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7 THE NEW ERA.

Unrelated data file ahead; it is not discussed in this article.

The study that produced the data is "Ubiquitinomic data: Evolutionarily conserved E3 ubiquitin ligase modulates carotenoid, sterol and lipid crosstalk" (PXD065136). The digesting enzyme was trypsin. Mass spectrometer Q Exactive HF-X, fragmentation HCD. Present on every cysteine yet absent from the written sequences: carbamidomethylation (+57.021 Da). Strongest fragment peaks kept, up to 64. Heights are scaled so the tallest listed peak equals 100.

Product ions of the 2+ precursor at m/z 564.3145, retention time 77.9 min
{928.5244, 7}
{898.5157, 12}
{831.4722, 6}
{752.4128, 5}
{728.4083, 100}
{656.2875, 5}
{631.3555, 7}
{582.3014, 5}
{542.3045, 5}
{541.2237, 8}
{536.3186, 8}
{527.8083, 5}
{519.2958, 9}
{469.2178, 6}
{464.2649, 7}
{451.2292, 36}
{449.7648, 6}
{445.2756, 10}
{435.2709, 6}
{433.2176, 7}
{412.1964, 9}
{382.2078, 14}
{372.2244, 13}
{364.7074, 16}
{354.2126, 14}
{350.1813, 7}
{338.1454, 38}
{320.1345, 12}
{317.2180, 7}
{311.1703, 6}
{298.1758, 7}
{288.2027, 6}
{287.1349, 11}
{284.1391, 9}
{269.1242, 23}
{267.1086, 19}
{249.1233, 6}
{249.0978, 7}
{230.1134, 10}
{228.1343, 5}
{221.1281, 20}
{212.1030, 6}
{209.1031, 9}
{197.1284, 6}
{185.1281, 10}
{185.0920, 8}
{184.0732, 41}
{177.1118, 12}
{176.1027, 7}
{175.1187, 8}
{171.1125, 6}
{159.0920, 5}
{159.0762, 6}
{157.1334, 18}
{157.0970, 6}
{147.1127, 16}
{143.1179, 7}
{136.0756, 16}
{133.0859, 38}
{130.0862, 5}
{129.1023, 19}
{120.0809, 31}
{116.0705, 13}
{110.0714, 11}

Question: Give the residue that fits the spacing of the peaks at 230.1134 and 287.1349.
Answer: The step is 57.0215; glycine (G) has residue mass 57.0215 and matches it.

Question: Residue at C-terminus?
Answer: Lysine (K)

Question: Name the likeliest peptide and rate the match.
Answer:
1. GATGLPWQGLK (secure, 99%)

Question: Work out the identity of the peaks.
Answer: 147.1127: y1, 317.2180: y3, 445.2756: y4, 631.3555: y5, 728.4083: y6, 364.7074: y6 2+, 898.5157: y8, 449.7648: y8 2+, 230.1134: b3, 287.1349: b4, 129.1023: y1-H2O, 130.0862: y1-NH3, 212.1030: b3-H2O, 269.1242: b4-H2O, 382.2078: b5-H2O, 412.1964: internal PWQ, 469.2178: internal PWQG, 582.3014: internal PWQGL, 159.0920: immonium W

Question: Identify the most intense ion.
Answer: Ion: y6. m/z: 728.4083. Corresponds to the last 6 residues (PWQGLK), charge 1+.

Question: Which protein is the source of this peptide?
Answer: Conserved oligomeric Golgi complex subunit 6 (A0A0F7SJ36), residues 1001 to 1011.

What is it but a Map of busy Life?—Courier. PO ll'I'SMOU T H . V A. THURSDAY, NOVKMBBR 27, 18 *5 OUR FLAG! FREE TRADE—LOW DUTIES—NO DEBT—SE PARATION FROM BANKS ECONOMY RE TRENC11MENT AND STRICT ADHERENCE TO THE CONSTITUTION. OUT HERODING HEROD—THE WHIGS AND NATIVES. Tlie Democratic parly, under every change and phase of the whig party, since the days of the Alien and Sedition law of the elder Adams to the present time, has maintained its integrity to the Constitution, and its liberal feeling towards the foreigner, who seeks a home under the wings of the America^ eagle, comes very near being out-bid in their liberality by the whig party, since they find the democracy are not only triumphant over them selves, but over the anomalous party they hatched up some few years since, ’yclept Native *5»n*ri can, with the hope of distracting and destroying that partv which has been the true conservators of American Liberty. Well, let them go on— turn another somerset, they will bring no more votes to their party, but they will add another testimony to our truth and their falsehood. Read the following from the Albany Evening Journal, a leading whig paper in ihe State of New York:— * * * “ And we shall startle many of our friends by avowing, as we do, our deep and sol emn conviction that the welfare of our country will lie promoted,and its institutions strengthened, hy striking out twenty years from the term of pmhatiun, which • Native Americanism’ demands before admitting Immigrants to the Right of ISuf frage. We would, if we had the power, pass a law authorizing Foreigners who come to Ameri ca for a home, at the moment of landing, to ab solve themselves from allegiance to other conn tries, and to <he oaths of obedience to the Constitution anil Laws, receiving simultaneously * Papers’ subjecting them to the duties, and ad mining them the privileges of Adopted Citizens, these papers to take effect one year after the gen eral election immediately succeeding the act of Naturalization. For example, let the Immigrant who lands in New York to day lake steps which will make him a voter a year from the next Gen eral Election. Dr, tf lie lands there the day be fore the next General Election, let him be allowed to qualify for the exercise of the right of suffrage one year thereafter.” SECRETARY WALKER AND OREGON. The Washington Union says that it is a curious snhject of inquiry to ascertain what were the opinions of Mr. Walker, who hails from the south ern State, as to our rights to Oregon. With the view of vouching so high and influential a name and authority, which has been so powerfully wield ed in the cause of Texas, we have referred to Mr. Walker’s great Iptter; and are gratified in finding that gentleman declaring himself with equal en thusiasm on the Atnetican side of this question.— Says Mr. Walker in his Texas letter :—“ ! am the oldest surviving member of the special com mittee of the senate which In3 pressed upon that body, for 60 many years, the immediate occupa tiun of the WHOLE territory ofOregon. There, upon the shores of the distant Pacific, if my vote can accomplish it, shall be placed the banner of the Union; and with inv consent, never shall he surrendered a single point of its coast, an atom of its soil, or a drop of all its waters.” MISSISSIPPI ELECTION. Democratic Triumph I—The last “ Mis sissippian” says:—The Democracy have again won a glorious victory in Mississippi. We have elected the entire State ticket by a majority rang ing from eight to ten thousand votes, and all four Members of Congress by a corresponding vote. The Whigs, even before the contest begun, even despaired of electing their State ticket, and di rected all their energies to the election of one or two Members of Congress. To this end, swaps were proposed, and to some extent the traffic in votes took place. But the strong arm of Democ racy bore down all opposition. In the Legislature the Democratic majority on joint ballot, will be about 56; in the House 44; in the Senate 12. NOBLE S E NT IM ENTS. Hon. A. O. P. Nicholson, editor of the Nash ville Union, who was lately beaten for Senator hy a disgraceful coalition between the whigs and a few traitor democrats, thus speaks of the result: We know now that we have the confidence of the democracy—we feel proud that our labors have been so highly appreciated. Although an other may fill the seat designated for us by the great body of the democracy, yet all the honor at tached to that exalted station is ours, whilst in our present position, we shall stand upon a plat form from which we can deal blows that will he felt by our opponents. From this platform noth ing can withdraw us until we have made some poor return to our democratic friends for ihe gen erous manner in which they have stood by and sustained ns “ in the present attitude of things.” The mere privilege of occupying a seat in the Senate, without the honor of wearing the mantle thrown over it by the confidence of the demoera cy never had a charm for us—but to know that we have that confidence and are deemed worihy of its honors, imposes an obligation to the demon racy in discharging which, we shall most freely dedicate our unceasing exertions. ALBANY AND BOSTON R ML ROAD. VV- learn from the Albany Allas that the trade: on this road is unusually active- It says: “ Extra freight trains of twenty and thirty cars are dispatched -.ay and night, but still the large mass of freight in the warehouses dors not seem to diminish. There is now more fl .or, &.c..: awaiting shipment than will probably be sent away for weeks alier the canal closes. This is no fault of the directors, for it is known far and near that this is the model road of the country, presenting the greatest possible facilities for the dispatch of business.” The Spaniards have a proverb that ‘drinking water neither makes a man sick nor in debt, nor makes his wife a widow ’ EXTRAORDIN A RY WATC11. Air. F rancis Stein a watchmaker nf Charleston, : advertises for exhibition a new clock, which he claims as an invention of his own. It is very simple in its constrvction, containing only four wheels, and is " intended to run a hundred years w ith a single winding up.” He declines giving a more minute description until he secures a patent. PLUMP AND PLAIN. A Southern Editor makes the following frank announcement: “ We shall not support any man for office short of Ten Dollars, besides his annunciation fee.— Thai’s what tlie lawyers charge for attending to an assault and battery, which is a light and love ly occupation compared with that of editorially attending to a candidate’s case, to say nothing of the awful wear and tear of conscience in this pe culiar branch nf business.” WHO KILLED TECUMSEH? It is with a feeling of pleasure that we are en abled to lay the following positive testimony be fore our readers, that Col. Johnson was actually the slayer of Tecumseh. It was a most impor tant link in the chain of events that led to the speedy termination of the late war, and although it was lor years and years admitted without dis pute that it was Col. Johnson who had given Te cnmseh his death, yet when the bitterness of parly found it necessary to defame the war-worn and mutilated veteran, whose wounds yej. weep, and w ill never cease, they dared to rob him of his honors; ami when they found the people would not permit the injustice, they then undertook to ridicule him, and depreciate the effect of Tecuin seh’s death. This l ist effort has, however, firm ly established the truth, and future history will entwine the death of Tecumseh in the bays that adorn the temples of the patriot Johnson. Newiiarmony, Indiana. } September, 10 1842. J Sir:—Your kind invitation on behalf of ihe State Central Committee of Pennsylvania, to unite with our fellow citizens throughout the Union, in the approaching celebration at Danville, of the anniversary of the memorable battle of the Thames, has been duly received. I deeply regret that my doty as Trustee of the State University of Indi ana. which imperatively requires my attendance at Bloomington, during commencement week, (five days only previous to your celebration,) com pels me to forego the gratification I should have experienced in meeting, on such an occasion, the distinguished men who will assemble in their midst, our valuable friend, Col. Richard M. John son. Since I have alluded to the death of Tecumseh, by Col. Johnson's hand, I may he pardoned on this occasion, for alluding, in proof of a fact which nothing hut party jealousy ever disputed, evidence of the most direct character, which chance ena bled me to procure, and which was never before, that I know of, laid before the public. Levi Gritton, an humble farmer, now living a bout three miles east of Fvansville, in this Stale, was present, then quite a youth, at Winchester's deteat; was taken prisoner and carried to Malden and had there frequent opportunities of seeing Tecumseh, and of receiving at his hands, a de gree of kindness, not imitated by those who called themselves the civilized allies of the Indian chief. Tecumseh’s appearance then, was stamped upon Mr. Grition’s recollection, by that which is never forgotten, kind deeds to a captive in a strange land. After a time, an oath was tendered to the prison ers at Malden, not to serve again. Gritton and two others, who refused to take it, were hurried to Montreal and sold for goods to a French trader there ; hilt afie-i five or six weeks captivity. Grit ton seized a skiff, descended the St. Lawrence, and returned by way of Buffalo, after enduring many hardships, to his home in Mercer county, Kentucky. There he enlisted as one of McAfTee’scompany, and was afterwards present at the battle of the Thames. These particulars, and those I am a bout to relate, I had from his own lips, noting them down at the lime; and, after reading them to Gritton, causing him to append to them it is sig nature. 1 lie young soldier, then not yet twenty-one, was selected as one of the forlorn hope which, as every one knows, was led op against the Indians, in advance of the mounted men by Col. Johnson in person. Next to Col. Johnson, rode Col. Whitley, and immediately behind him Levi Gritton. Whitley as is well known, fell dead at the first fire; and it was Gritton who afterwards carried homo to his w idow the rifle and shot pouch of the fallen soldier. The same fire which killed Whitley, brought to the ground every man of the forlorn hope, Col. Johnson and one other excepted. Gritton received a wound in the left leg, and had his horse shot from under him. When Col. Johnson turned round and saw the for lorn hope down, he called out to the rest of his men, to dismount and fight the Indians after their own fashion. Each who was nut disabled then look to a tree; and a desultory combat was kept up fur some quarter of an hour; Johnson’s men still advancing from tree to tree, upon the Indians. About that time it was that Gritton w ho had ta ken his station behind a beech, saw Col. Johnson ride round the top of a fallen tree about ten or twelve yards in advance of him, and perceived an Indian whom he instantly recognized as Tecum 8t h, standing a few steps from the root of the same tree. Me saw Tecumseh raise his toma hawk as in the act to throw, and at that moment Col. Johnson shot him with his pistol. He saw Tecumseh fall and die on the same spot. Next morning Grttlon’s nipn, knowing that lie was ac quainted with Tecumseh, induced him to go with them about sunrise to the scene of combat, and there they still found the body where it fir9l fell. About the same time Anthony Shane, the half breed interpreter, who had known Tecumseh for years, visited the body, and recognized it instant ly. I asked Gritton ii'he had ever heard it doubl ed in the army, that 'Tecumseh was the Indian shot by Col. Johnson. “ Never,” said be mdig nanily, “ no man ever doubted or disputed it, there. It was as well known and acknow ledged, as that the Colonel was in the battle at all. I saw the encounter with my own eyes, and am as certain of it, as of my existence.” Gritton met his old chief, during his visit to Evansville, whither I accompanied Col. Johnson in the autumn of l^fO. Ilis eyes filled with tears as he grasped Col. Johnson’s hand, and his emotion was so great that he could not articulate a word. An interesting and authentic historical remini scence. vouched for by an eye witness, who yet survives to confirm his story, I trust tt will i© deemed worthy of record and preservation. As such, had I been able to attend the celebration, 1 i should have sought an occasion to relate it. and being denied that pleasure. I lake the liberty of incorporating it in ibis communication, at the risk of extending it to some unwarrantable lengih. I beg to offer to your committee my thanks lor the honor of the invitation of my regret that I cannot avail myself of their kindness. I am sir, your fellow-citizt n, ROBERT DALE OWEN. A CHAPTER ON CAPS. 1 he “ Chattahoochee,” published in Lagrange, Oa., has an essay on this branch of the animated creation, so great a favorite with old tnaids, and after enumerating the hlessiugs which surrounded Pharoah, and the peculiarities of several of the independent nations which form the United •Stales, he says that Lagrange beats them all for cats. Hear him! “ I lie frogs overran Pharoah’s dominions, crawl ed under his sheets at night, and hopped into his soup at dinner. But what are frogs to eats, scampering over the ceilings and under the floors ol our stores and offices, fighting and scratching, whining, snarling and wailing, and making all the unearthly sounds imaginable at night, disturb ing the rest of quiet citizens—and what is worse than all, jumping into our wells—and instead of coming out again, dying there and polluting the pure element which was purposely placed by na ture in reservoirs far beneath the ground, in order j that it might he tree from contamination. It is j not at all uncommon here to see the well bucket eiime up with a dead cat on top of it! It is but a little while since we saw lifted from a well from which we had been accustomed to drink, an enor moils black specimen ol the Feline race, with the skirftfclinging to its bones—its eyes protruding from 'heir sockets, and its body distended almost to bursting, but not dead. We left that water, uf course. But conceive our horror anddisgust, when on last week we saw another cat taken from the identical well to which we had resorted—a d a ’ cat too—grilling ghastly, and with the hair almost entirely washed off from its bloated and petrify ing carcase! Could a man he blamed for giving up the use of cold water under such circumstances ? One might, if he were hungry, relish a dog-meat sausage, provided it were well seasoned, and even a cat-soup, made in imitation of turtle, well pep pered and spiced, might he eaten and thought of afterwards without producing nausea. But the idea of swallowing, deliberately and without ab solute necessity, a half-pint or more of the simple solution of cat! ! The most perfect stoic must shuddet at the thought of it.” SINGULAR DEVICE. Yesterday afternoon, a great deal of interest and curiosity was excited by the fact of a tall, fine looking man, being seen leisurely promenading a long Second street, wearing a coat, on the back of which, m large staring gilt letters, were the words “ Tailor's Dun.” Asa matter of course, lie was the “observed of all observers,” and a train of the curious followed at his heels, wonder ing at the sight, and unable to comprehend the mystery. On inquiry, we ascertained that he was employed by an association of tailors, fur the purpose of collecting hopeless hills, and shaming the debtors of that ill used race of tradesmen, into the payment of their debts. He operates in this manner when he has a bill to collect, lie stops at the house of the debtor, and the large letters in his back tell to all passers by, what bis errand is, and at the same time gives them a timely caution against trusting the occupant of the house. Any person thus harrassed would sooner pay the bill than have the Dun calling upon him continually, with the great letters upon Ins back. If he has a bill against a person whom he cannot catch any where except in the street, he presents his account, much to the shame of the debtor—who is per ceived and shunned by every one as a person not to be trusted. The “ Dun ” appears to he a de termined man, possessed of the greatest sang froiil, and not to be frightened at trifles.— Phila delphia Chronicle. From the Baltimore Republican. THE BALTIMORE CONVENTION— OREGON. The following resolution is one of the series offered by Mr. Butler, of New York, in the Balti more Democratic Convention, on the morning of the 30th of May, 1814, and which with the whole series offered, was passed by a unanimous “ Resolved, That our title to the WHOLE •if the territory of Oregon is dear and unques lionable ; that no poiliun of the Mine ought to he ceded to England or any other Power, and that the reoccupation of Orpgon and the re annexation of Texas, at the earliest practicable period, are great American measures, which this Convention recommends to the cordial support of the demo cracy of the Union.” But says the New York Express, the National Intelligencer, and other Whig prints, “ it is a positive untruth to say that the resolution cited above was adopted at the Baltimore Convention. It may appear so upon the record, but it is not so in fact ” Now these respectable Whig prints cannot for one moment suppose that even the most j blinded of their own party, will be simple enough to believe such barefaced assertions, or dare reite j rate and re-echo such a palpable falsehood. On the morning that Mr. Butler offered these reso lutions, including the above, the Hall, where the ! Convention sat to deliberate ami transact the im portant business, which had brought them to gether, was crow ded w ith a dense mass of spec ; tators of all parties ; and we venture the assertion that no man who was there, can be found who will say, that they weie not adopted by a unani , inous vote, by acclamation, and with deafening ; cheers! A scries of resolutions offered by any man. in any body, which has as yet had an ex istence, has never been received with the same feeling, the unanimity, and the same determina tion to stand by, and support the sentiments winch they embodied. But say these respectable, vera riovs Whig papers. “ great bodies of the so-called Democratic parly then, and ever since, have | practically repudiated the doctrines of this resolu tion.” When rnen tell falsehoods which have the appearance of truth, they may succeed in [making the ignorant and unwary believe what they say ; but when they assert w hat every man knows to he false, they are generally set down by every person, either as knaves or fools. Where or when, since resolutions or doctrines were ever put forth by any man or body of men, have they been received, adopted, and endorsed more em phatically, than these resolutions of the Baltimore Convention, have been in the election of James K. Polk? The Democratic parly with these resolotions as the basts on which rested their faith, and by which they were either to succeed or fail, in the great struggle in which they were about enter ing ; went boldly into the contest with the reso lutions of tiie Baltimore Convention openly pro mnlgated to the world, and with a chieftain to lead them on, whom every man knew, most ardently supported every doctrine there set forth ; and mark the result,—roost veritable whig edi tors,—the people!—the free, and enlightened people of these United States! instead of “ repu diating,”—most emphatically endorsed every doe trine of these resolutions, by electing James K. Polk President, over the “great embodiment of whig principles,” who was known to he opposed to every word of them. It would be a matter of supererogation in any man, to take the trouble to enter into any more full dental of such bare and wilful falsehoods ; and we should not have noticed them, had they not been so glaring and appeared in presses of tho whig party, who have always laid claim to “ ail the decency” and “ veracity,” ami who have so many deluded followers, who believe every thing that they may have the face to assert as truth. So far as regards the feelings of the people of the country on the question of right to Oregon, we believe, that with few exceptions, there is but one opinion, and that is:—“ That our title to the IV1IOLE of tho Territory of Oregon, is clear and unquestionable.” The Democratic party, and the great mass of the Whig party, do not for one moment doubt, our claim to the tcholc of this valuable territory, and there appears to he, and in fact is but one sentiment in reference to its occu pation, and that is, that we will extend our laws and jurisdiction over its broad fields and valleys, PEACEABLY IF WE CAN, FORCIBLY IF WE MOST.” From the Washington Constitution. DEMOCRATIC ASSOCIATION. At. a meeting of the Democratic Association of Washington city, on Friday evening, the 21st instant, the President being absent, Mr. Norris, the Vice President, took the chair. The follow ing communication was laid before the Associa l'0|>: Washington, Nov. 21, 1844. John C. Rives, Esq. President of the Democratic dissociation. Dear Sir : I beg leave, through you, respect fully to announce to the Association, that the “ Constitution’* newspaper, conducted by Mr. Harris and myself, will, after Monday next, be . published in the city of Baltimore. In changing the location of our paper, no change will be made in its political character. It will, as heretofore, endeavor faithfully and zeal ously to advocate the principles and measures of the Democratic party, as announced by the De mocratic National Convention at Baltimore, and ratified and approved by a majority of the Ameri can people at the late Presidential election.— These principles we deem essential to the per petuity of the furm of Government under which we live, and to the prosperity and happiness of the people, for whose welfare it was instituted. It will strenuously uphold the usages of the par ty, as essential to the success of its principles; and will hold to a rigid accountability the agents ot the people for the manner in which they dis charge the trusts confided to them. Its constant and on remit ted efforts will be devoted, in con junction with the other Democratic presses of the city and State, to unite, harmonize, and strengthen the parly, and secure the success of its princi ples. Be pleased to lay this note before the Associa tion, and believe rne to be, with sentiments of re spect and esteem, your friend, JNO. HEART. After the communication had been read, it was referred to a committee of three; which commit tee, after some time spent in consultation, re ported the following preamble and resolutions, which were unanimously adopted: Whereas it has been represented to this Asso ciation that Mr. John Heart, one of its members, and one of the proprietors of the Constitution, intends leaving this city for Baltimore, with the view of making it his permanent place of resi dence, and for the publication of that paper; therefore. Resolved, That we would part with him with greater regret, were it not for the knowledge that he will continue to do battle manfully in support i of the great principles of the Democratic party. Resolved, That it is our firm conviction that the “ Constitution,” by the able and zealous man ner in which it advocated correct principles of government, contributed in an eminent degree, in the recent Presidential contest, to the success of the parly in which is embodied those princi I Resolved, That wo well know the proprietors of the •• Constitution,” (Messrs. Harris and Heart,) their talents and their worth, practically and personally ; and ask that the Demociacy of Baltimore—the working patriotic Democracy of Baltimore, who fight well without pay or expec tation of personal reward, and who have provod invincible in so many hard fought battles—to ex tend to those able co laborers in the cause the right hand of fellowship. Resolved, That we cheerfully commend the Constitution” to the patronage and support of the magnanimous, undaunted, and sterling De mocracy of Baltimore, believing as we do that it will prove a most efficient co laborer with the Republican and Argus in the Democratic cause. Resolved, I hat these resolutions be signed by the officers of the meeting, and published in the Democratic papers in this District and the Stale of Alary land, and a ropy thereof forwarded to the President of the Democratic Convention of Balti more city. JOHN E. NORRIS, Presid’t. pro tem, James R. Adams, Secretary. From the N. Y. Tribune. THE GREENE OUTRAGE. Our readers, it is probable, have not get for gotten the account of an affair involving an at : tempt upon the life of Mrs. Vars, recently pub j lished in the Tribune. Since the publication of ; this article a man by the name of John Johnson, J a resilient in Greene, has been arrested by the : Sheriff of Broome County, New York, charged 1 with the murder of the wife of Mr. James Bolt, j of Triangle, in Alay, 1844. It was supposed that Airs. Vars was informed of the cireumslance, and j that, to prevent an expost/re of his crime, the ! monster had made the attempt upon her life which we have already noticed. Johnson, the accused, is said to be one of the : wealthiest men in Greene—is over 60 years of age, and is worth some $70,000. James Bolt, of Greene, the husband of the wo man supposed to have been murdered_was the first witness sworn. From his statements it ap pears that he had been a tenant of Johnson’s. That Johnson had had forcible connection with his wife shortly after his removal to the farm and had sworn to kill her if she disclosed the fact. Bolt accused Johnson, and the latter offer ed to compromise, either by payment in dollars and cents, or in lands. Bolt refused to be paci fied. and removed from the farm. This conver- i sation was held on Saturday. On the next Mon- I day morning Mrs. Bolt left the house, (this in May, 1844,) since when no tidings have been received of her. Bolt’s daughter—a young ttj.i of 15—was called upon as a witness, and stated that she had overheard Johnsor when making tj, above threats against her mother. Mrs. Burdi u (whose case was the same as that of Mrs. Vars— having been gagged, bound and thrown int0~T ditch in a similar manner, and from the effect r which site became deranged, and was sent to Sn asylum as a lunatic,) has recovered from her temporary insanity, and returned to her home— whence she has issned an affidavit that she was knowing to circumstances which left no room f.,r doubt upon her mind as to the guilt of Johnson in tho affairs of the disappearance of Mrs. Bolt She inferred this from conversations which she had overheard between the accused and others_ that she entered the room where one of these conversations were taking place in a very sudden and unexpected manner, and was asked by John son if she had overheard hitn. Upon her an swering in the affirmative, he threatened to kill u"J.e8S 8*,e promised to be silent—which she did. We extract the following from an article iu the Oxford Times, published in Chenango Co the scene of the mysterious occurrences of which it treats ; “ We are t.dd that Mrs. Burdick says, about three weeks after this conversation, Johnsen csmo to her mother’s house when she was alone, and inquired for her mother, that she told him her mother had not got home from Norwich ; that lie said wain shall I do ? that she asked him if he had any work for her to do—any sewing ? that he said no, but businesss of more importance, and said she [Mrs. Burdick] must to do it for him that she then attempted to escape, that Johnson then seized an axe said he would kill her if she left the room ; that before be [Johnson] left he led her into the kitchen, tied her hands behind her with a clothes line, and tied her to a bed post tied a bonnet over her face and then went nut doors and then came back with a flour bag partly tilled that she then took the bonnet from her lace, untied her hands, tied the cord around her wai9t long enough so she could go to the fire while tied to the bed post: that lie then took a quantity of human hones ont of the bag. amono which was the head bones, and others, that he told her they were Mrs. Bolt’s bones, and said she must burn them, that she fainted ; that John son then burnt the bones—that he held an axe over her head, made her get on her knees and said he was afraid she would tell of it, and that i 16 was * mind lo kill her on the spot, that she begged for her life, that he said he would destroy her as he had Mrs. Bolt, and burn her her up as she had seen her hones burn, if^he told of it; that tf he was hung he had friends that would kill her, and that she knew it, as she had lost seen with her own eyes; that he then untied her and went away.” The trial is still progressing, and creates much interest throughout the adjoining counties. J>rom Vales (New York) Beacon. ROBERT OWEN. We find the following, which has gone from this city, been commented on in the A7gus, ditto in the Pleasure Boat, and has again got to New York. We recognise it as genuine, and feel a pleasure in promoting so great a truth, with such an important bearing on Education : An unde nialdt truth. I he world’s convention has ad journed, after settling one important subject, Robert Owen offered a series of resolutions, among which we find the following:—Argus. “ “ Resoloed, That the human rare are born without their knowledge or consent.’’ I am not an infidel, yet am willing to receive truth, let it come from what channel it may. and I honestly believe the following brief extract from the speech of Robert Owen, (who is denounced by the clergy and politicians as an infidel.) de livered at the above convention, contains more good sense, than could be found in all the theology and politics his oppressors can preach in a week. “The great want of society now is. the want of a well educated, well placed population. My plan will produce this, free from the present overwhelming circumstances. I am asked what I mean by overwhelming circustances. I’ll tell you. I’ll fake seven children, born in the same house of the same mother, and in seven succes sive years and I’ll teach them seven different lan guages, seven different religions, seven different sets of habits, seven different sets of prejudices, and I II make them seven of the bitterest foes to each other the world can produce. Or I’ll take the same seven children teach them the same language, religion, habits manners and prejudi ces, and make them so attached to each other, that each will be willing to lay down his or her life for any or all of them. And in our New World we will have but one language, &e. &c., in this way I have now given you” the outline of my plan. nature and art. When Eve, the first of womankind, ii ?ocen Eden roved. Her thoughts were pure as mountain wind, _ An‘| ai* who saw her loved. , 1 ,r, ,?lc screamed a lofty note, t he lion tossed his rnanc, And e’en the linnet’s little throat, Essayed a flattering strain. ie eye the lip—the soul-fraught face, I hese won the first of men : Jbach movement gave to life a grace. ^ * 10 m°fuer of our race— There were no bustles then ? CIVILIZATION AND ART. When Eve through early Eden moved, Anf tuned her maiden voice. It was not strange that Adam loved, He’d only " Hobson’s choice.” Buw'v£cn irn girls arc found at home, With chance for scarce two men, Not idle grace, nor "linnet’s” hum, ill catch the beaux—to make them come, E.ach girl must busilt then. TH nkwyork C’ontr r iiution SHIP FIRE INSURANCE COMPANY. •No. -r>7, Wall street. JYew York. .CAPITAL *300,0001 Insures Buildings in general, Merchandise, House hold rurniture, Ships and their cargoes, (in port only) Ships or Vessels being built, or repaired and every description of Personal Properly. Hie subscriber is prepared to issue Policies direct at the lowest rates of premium in Portsmouth, Nor folk and the surrounding Country. Applications by letter, giving a description of pro perty, &c., &c., promptly attended to by GEORGE M. BAIN, Portsmouth, Aug 27 A gent. DIED, Yesterday afternoon. 26th instant, at half past 6 o’clock, after suffering severely ton months from Pulmonary disease, Mrs. LrniA M., consort of Mr. William Richardson, in the 37th year of her age, leavirig a hu«hsnd and six children to lament the loss of an affectionate and tender parent. The deceased died jn the full triumph of the Gos r>cl, and bclored by all who knew her. She had t>een a member of the Baptist Church for about three years. " Blessed art the dead who die in ths Lord.'"